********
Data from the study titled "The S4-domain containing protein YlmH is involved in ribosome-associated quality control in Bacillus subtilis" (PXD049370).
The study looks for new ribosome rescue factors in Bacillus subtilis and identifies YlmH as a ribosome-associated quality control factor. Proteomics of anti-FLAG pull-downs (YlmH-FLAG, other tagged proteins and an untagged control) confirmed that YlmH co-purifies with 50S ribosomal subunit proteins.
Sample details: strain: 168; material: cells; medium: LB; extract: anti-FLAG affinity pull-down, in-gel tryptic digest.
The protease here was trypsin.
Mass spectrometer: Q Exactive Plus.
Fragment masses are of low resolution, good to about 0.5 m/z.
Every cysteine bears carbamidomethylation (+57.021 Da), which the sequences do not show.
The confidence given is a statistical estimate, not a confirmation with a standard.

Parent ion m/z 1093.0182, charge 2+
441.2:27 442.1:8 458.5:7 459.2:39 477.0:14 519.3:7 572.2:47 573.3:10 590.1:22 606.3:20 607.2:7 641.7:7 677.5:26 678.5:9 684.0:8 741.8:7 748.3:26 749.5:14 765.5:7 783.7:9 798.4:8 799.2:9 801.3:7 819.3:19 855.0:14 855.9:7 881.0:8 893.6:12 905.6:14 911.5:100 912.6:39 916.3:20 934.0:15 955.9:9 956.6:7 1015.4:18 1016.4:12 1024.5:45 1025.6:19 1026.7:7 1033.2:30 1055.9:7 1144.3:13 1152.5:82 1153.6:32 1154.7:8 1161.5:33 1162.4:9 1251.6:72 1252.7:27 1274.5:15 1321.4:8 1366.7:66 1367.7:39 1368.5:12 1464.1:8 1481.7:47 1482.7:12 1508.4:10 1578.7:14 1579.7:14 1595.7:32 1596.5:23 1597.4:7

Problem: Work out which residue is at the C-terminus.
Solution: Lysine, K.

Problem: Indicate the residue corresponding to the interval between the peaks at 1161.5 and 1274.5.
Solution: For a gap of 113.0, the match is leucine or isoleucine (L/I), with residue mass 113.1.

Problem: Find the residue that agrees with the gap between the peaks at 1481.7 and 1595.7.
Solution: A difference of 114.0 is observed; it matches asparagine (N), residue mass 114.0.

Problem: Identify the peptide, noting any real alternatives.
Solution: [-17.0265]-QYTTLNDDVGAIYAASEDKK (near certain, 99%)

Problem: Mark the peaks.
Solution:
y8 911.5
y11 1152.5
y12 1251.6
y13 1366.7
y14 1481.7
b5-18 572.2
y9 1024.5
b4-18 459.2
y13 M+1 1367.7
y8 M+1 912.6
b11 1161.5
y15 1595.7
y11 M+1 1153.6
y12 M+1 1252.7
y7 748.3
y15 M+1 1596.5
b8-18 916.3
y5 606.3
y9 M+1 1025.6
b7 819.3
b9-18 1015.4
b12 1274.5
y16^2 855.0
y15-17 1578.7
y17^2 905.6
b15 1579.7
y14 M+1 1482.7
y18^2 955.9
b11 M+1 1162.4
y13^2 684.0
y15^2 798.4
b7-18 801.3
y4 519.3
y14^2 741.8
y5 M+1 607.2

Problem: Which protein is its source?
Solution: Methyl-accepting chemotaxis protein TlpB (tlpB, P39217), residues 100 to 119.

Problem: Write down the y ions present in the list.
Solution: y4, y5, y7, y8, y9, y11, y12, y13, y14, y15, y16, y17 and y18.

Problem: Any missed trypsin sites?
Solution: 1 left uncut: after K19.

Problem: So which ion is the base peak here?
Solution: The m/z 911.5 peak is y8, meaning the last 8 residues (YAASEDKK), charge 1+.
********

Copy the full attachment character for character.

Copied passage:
Data from the study titled "The S4-domain containing protein YlmH is involved in ribosome-associated quality control in Bacillus subtilis" (PXD049370).
The study looks for new ribosome rescue factors in Bacillus subtilis and identifies YlmH as a ribosome-associated quality control factor. Proteomics of anti-FLAG pull-downs (YlmH-FLAG, other tagged proteins and an untagged control) confirmed that YlmH co-purifies with 50S ribosomal subunit proteins.
Sample details: strain: 168; material: cells; medium: LB; extract: anti-FLAG affinity pull-down, in-gel tryptic digest.
The protease here was trypsin.
Mass spectrometer: Q Exactive Plus.
Fragment masses are of low resolution, good to about 0.5 m/z.
Every cysteine bears carbamidomethylation (+57.021 Da), which the sequences do not show.
The confidence given is a statistical estimate, not a confirmation with a standard.

Parent ion m/z 1093.0182, charge 2+
441.2:27 442.1:8 458.5:7 459.2:39 477.0:14 519.3:7 572.2:47 573.3:10 590.1:22 606.3:20 607.2:7 641.7:7 677.5:26 678.5:9 684.0:8 741.8:7 748.3:26 749.5:14 765.5:7 783.7:9 798.4:8 799.2:9 801.3:7 819.3:19 855.0:14 855.9:7 881.0:8 893.6:12 905.6:14 911.5:100 912.6:39 916.3:20 934.0:15 955.9:9 956.6:7 1015.4:18 1016.4:12 1024.5:45 1025.6:19 1026.7:7 1033.2:30 1055.9:7 1144.3:13 1152.5:82 1153.6:32 1154.7:8 1161.5:33 1162.4:9 1251.6:72 1252.7:27 1274.5:15 1321.4:8 1366.7:66 1367.7:39 1368.5:12 1464.1:8 1481.7:47 1482.7:12 1508.4:10 1578.7:14 1579.7:14 1595.7:32 1596.5:23 1597.4:7

Problem: Work out which residue is at the C-terminus.
Solution: Lysine, K.

Problem: Indicate the residue corresponding to the interval between the peaks at 1161.5 and 1274.5.
Solution: For a gap of 113.0, the match is leucine or isoleucine (L/I), with residue mass 113.1.

Problem: Find the residue that agrees with the gap between the peaks at 1481.7 and 1595.7.
Solution: A difference of 114.0 is observed; it matches asparagine (N), residue mass 114.0.

Problem: Identify the peptide, noting any real alternatives.
Solution: [-17.0265]-QYTTLNDDVGAIYAASEDKK (near certain, 99%)

Problem: Mark the peaks.
Solution:
y8 911.5
y11 1152.5
y12 1251.6
y13 1366.7
y14 1481.7
b5-18 572.2
y9 1024.5
b4-18 459.2
y13 M+1 1367.7
y8 M+1 912.6
b11 1161.5
y15 1595.7
y11 M+1 1153.6
y12 M+1 1252.7
y7 748.3
y15 M+1 1596.5
b8-18 916.3
y5 606.3
y9 M+1 1025.6
b7 819.3
b9-18 1015.4
b12 1274.5
y16^2 855.0
y15-17 1578.7
y17^2 905.6
b15 1579.7
y14 M+1 1482.7
y18^2 955.9
b11 M+1 1162.4
y13^2 684.0
y15^2 798.4
b7-18 801.3
y4 519.3
y14^2 741.8
y5 M+1 607.2

Problem: Which protein is its source?
Solution: Methyl-accepting chemotaxis protein TlpB (tlpB, P39217), residues 100 to 119.

Problem: Write down the y ions present in the list.
Solution: y4, y5, y7, y8, y9, y11, y12, y13, y14, y15, y16, y17 and y18.

Problem: Any missed trypsin sites?
Solution: 1 left uncut: after K19.

Problem: So which ion is the base peak here?
Solution: The m/z 911.5 peak is y8, meaning the last 8 residues (YAASEDKK), charge 1+.